Columnist Chris Hunt spent his first day of kindergarten pining for his mom. Years later, he wonders if the same was in store for his toddler son
I remember sitting in my first circle group on my first day of kindergarten. Everyone was staring at me.
My memory is a bit foggy as this was decades ago, but I believe it may have been because I was wearing a Monkees T-shirt with beige shorts, a true fashion faux pas at any age.
Or it could have been because I was crying like a drunk banshee. I was one of the youngest in that class and it was the first time I was really separated from my mother.
I was crying so hard that even the other kids were worried. One kid threw a toy car in front of me, hoping to shut me up. I threw it back. I didn’t want Hot Wheels. I wanted my mommy.
That was probably my worst back to school memory, and it was on my mind when Riley went to preschool for the first time.
For many parents, there’s at least a touch of fear the first time they send their little ones to school.
For some, that fear can be pronounced.
Will they be OK without me? What if the other kids are mean? What if they hurt themselves? How fiscally difficult would it be for me to quit my job and homeschool my kid?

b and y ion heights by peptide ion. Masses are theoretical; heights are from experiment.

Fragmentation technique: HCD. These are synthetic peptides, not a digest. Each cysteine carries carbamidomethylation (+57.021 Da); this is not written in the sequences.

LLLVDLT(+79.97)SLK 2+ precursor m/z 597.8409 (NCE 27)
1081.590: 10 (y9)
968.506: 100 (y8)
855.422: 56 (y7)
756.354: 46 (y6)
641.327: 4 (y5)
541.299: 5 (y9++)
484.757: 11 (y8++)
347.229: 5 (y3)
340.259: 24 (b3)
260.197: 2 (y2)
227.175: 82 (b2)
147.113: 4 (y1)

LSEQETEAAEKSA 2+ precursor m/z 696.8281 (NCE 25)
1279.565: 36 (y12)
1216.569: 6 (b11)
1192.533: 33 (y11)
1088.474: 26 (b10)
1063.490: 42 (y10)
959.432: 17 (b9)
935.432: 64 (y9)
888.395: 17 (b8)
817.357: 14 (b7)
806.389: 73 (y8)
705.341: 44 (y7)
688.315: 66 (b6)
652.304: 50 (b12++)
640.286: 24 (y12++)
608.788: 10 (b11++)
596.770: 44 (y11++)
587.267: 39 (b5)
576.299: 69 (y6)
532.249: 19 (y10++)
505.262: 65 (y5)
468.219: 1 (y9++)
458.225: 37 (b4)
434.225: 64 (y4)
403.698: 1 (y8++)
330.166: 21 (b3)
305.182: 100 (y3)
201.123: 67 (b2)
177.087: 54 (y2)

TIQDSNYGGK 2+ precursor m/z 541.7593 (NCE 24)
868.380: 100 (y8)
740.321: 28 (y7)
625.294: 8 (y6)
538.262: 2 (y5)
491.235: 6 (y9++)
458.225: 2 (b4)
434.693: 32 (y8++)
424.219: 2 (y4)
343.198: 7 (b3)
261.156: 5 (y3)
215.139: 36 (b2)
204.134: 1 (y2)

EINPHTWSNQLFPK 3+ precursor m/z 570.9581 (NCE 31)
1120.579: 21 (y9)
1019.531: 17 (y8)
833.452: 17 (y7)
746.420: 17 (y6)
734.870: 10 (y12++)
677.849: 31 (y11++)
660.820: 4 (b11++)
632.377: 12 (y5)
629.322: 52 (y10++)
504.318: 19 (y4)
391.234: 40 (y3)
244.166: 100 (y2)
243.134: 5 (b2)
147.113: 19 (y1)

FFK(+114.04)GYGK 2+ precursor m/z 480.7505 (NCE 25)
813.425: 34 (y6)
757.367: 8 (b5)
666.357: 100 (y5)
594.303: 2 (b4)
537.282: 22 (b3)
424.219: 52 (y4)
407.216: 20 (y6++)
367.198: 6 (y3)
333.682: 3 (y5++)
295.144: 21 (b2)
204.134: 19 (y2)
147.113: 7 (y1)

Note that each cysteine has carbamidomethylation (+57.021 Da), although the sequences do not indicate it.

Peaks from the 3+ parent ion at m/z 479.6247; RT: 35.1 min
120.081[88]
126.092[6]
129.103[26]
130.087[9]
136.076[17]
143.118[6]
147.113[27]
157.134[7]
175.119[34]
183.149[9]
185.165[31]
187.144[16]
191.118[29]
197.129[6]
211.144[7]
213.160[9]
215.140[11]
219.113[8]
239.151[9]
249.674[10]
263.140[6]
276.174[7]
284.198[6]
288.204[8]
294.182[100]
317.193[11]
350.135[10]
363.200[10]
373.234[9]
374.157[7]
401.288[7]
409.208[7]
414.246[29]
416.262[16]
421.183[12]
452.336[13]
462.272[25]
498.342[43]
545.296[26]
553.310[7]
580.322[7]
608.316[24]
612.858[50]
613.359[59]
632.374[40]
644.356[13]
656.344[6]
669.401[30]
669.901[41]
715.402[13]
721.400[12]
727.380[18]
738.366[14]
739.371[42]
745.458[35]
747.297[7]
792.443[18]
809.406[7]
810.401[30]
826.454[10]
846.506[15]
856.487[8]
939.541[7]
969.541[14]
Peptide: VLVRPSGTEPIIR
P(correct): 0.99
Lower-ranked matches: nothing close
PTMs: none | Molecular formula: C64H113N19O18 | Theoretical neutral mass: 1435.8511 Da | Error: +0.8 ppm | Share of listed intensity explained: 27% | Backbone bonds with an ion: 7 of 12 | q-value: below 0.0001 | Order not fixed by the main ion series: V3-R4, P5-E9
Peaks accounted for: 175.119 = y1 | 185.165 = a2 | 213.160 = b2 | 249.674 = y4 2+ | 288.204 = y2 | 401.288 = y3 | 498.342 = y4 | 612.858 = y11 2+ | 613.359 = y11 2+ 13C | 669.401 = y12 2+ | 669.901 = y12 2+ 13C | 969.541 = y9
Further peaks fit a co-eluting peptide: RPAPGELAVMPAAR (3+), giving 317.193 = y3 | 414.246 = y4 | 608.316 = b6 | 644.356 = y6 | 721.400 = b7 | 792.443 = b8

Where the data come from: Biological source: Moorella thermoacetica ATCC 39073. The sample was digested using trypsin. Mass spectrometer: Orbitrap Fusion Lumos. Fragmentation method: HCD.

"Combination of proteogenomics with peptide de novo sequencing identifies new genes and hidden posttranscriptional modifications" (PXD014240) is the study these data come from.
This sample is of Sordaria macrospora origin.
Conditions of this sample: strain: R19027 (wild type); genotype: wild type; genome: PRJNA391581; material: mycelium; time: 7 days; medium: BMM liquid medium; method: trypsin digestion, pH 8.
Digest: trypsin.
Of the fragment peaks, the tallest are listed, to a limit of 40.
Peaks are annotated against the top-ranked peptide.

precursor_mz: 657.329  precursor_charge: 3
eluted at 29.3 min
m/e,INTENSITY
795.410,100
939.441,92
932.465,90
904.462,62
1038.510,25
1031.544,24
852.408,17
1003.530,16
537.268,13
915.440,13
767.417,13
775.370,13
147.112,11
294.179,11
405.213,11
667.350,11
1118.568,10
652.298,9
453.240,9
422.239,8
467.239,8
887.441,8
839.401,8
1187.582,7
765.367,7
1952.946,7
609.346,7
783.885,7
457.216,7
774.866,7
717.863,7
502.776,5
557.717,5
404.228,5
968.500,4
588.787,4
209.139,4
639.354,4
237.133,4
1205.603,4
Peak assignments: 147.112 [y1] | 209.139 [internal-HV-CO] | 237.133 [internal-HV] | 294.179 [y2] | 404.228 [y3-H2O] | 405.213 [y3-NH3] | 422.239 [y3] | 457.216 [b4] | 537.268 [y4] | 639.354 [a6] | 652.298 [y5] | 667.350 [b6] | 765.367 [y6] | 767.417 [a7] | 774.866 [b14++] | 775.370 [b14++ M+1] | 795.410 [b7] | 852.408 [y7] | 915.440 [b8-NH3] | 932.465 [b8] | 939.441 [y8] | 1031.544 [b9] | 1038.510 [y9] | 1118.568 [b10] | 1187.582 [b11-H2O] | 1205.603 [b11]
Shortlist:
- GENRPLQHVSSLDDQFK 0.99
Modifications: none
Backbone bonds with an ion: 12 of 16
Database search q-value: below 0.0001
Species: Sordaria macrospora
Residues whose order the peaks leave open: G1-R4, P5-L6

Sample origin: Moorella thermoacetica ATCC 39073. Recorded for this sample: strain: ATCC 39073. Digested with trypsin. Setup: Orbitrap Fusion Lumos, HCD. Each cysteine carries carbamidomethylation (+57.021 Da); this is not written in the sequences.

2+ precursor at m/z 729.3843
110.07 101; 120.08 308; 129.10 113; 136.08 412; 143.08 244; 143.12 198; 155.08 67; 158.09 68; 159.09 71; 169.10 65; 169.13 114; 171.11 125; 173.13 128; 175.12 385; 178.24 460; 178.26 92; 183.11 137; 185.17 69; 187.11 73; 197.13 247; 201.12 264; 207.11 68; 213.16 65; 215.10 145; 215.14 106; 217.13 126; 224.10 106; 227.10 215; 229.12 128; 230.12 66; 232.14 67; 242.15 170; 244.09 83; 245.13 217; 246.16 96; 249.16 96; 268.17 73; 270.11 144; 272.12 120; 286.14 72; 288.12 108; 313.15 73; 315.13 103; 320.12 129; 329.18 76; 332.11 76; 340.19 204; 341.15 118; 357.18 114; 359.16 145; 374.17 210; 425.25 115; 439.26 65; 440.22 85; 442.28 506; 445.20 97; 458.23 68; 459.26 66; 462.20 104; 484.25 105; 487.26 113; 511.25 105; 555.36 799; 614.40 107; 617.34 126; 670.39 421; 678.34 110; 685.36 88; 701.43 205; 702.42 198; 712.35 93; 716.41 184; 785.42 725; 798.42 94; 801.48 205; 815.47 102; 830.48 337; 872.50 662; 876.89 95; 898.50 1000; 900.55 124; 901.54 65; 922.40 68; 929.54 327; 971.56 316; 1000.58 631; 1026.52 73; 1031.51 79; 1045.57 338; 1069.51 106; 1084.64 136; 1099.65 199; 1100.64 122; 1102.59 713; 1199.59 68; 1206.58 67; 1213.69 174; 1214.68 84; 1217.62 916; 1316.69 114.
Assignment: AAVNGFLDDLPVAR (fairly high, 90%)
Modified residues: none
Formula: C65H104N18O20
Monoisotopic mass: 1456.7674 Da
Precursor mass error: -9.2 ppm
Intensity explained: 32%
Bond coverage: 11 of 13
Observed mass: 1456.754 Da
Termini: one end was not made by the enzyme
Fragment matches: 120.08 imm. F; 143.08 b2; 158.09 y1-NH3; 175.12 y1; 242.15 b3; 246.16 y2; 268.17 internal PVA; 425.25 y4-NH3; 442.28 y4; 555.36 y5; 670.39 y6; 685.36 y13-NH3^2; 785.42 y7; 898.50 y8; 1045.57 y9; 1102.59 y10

But for my son’s mother, his first day of preschool was an ordeal like none other.
I remember waiting for my phone to ring, expecting the worst.
I should preface the rest of this column by saying I’m cheating a bit. His preschool also happened to be the preschool where his mother worked.
Her fears were rather more specific than the ones listed above.
What if Riley refuses to listen to his teacher? What if all he wants to do is be in my group? He’s too young for my group, he’ll have to go to his own group. But what if he doesn’t want to? What if he pitches a fit at sleep time? What if he embarrasses my skills as a mother in front of my professional peers?
Suffice to say, she had some concerns.
I also had concerns.
I wasn’t sure if he’d adjust well to being in an environment populated with other children. His mother stayed home with Riley for two years, and she did a fantastic job of making sure he was always exposed to healthy social interactions, such as regular playgroups.
But intermittent playtime isn’t the same as being in a regimented learning environment.
In short, I was worried Riley would have a day like I did. I had visions of him weeping inconsolably, wanting nothing more than his mommy, while his mother was worried he’d embarrass her.
Sure enough, early in the afternoon, my phone beeped.
I knew there was a good chance it was a message confirming one of our fears were realized.
But which one?
Here was his mother’s message, paraphrased:
“Your kid! He comes in and starts hugging all the girls in his group! And at nap time, when everyone was trying to sleep, he started to sing!”
I still think about that day and smile. His mother, not so much.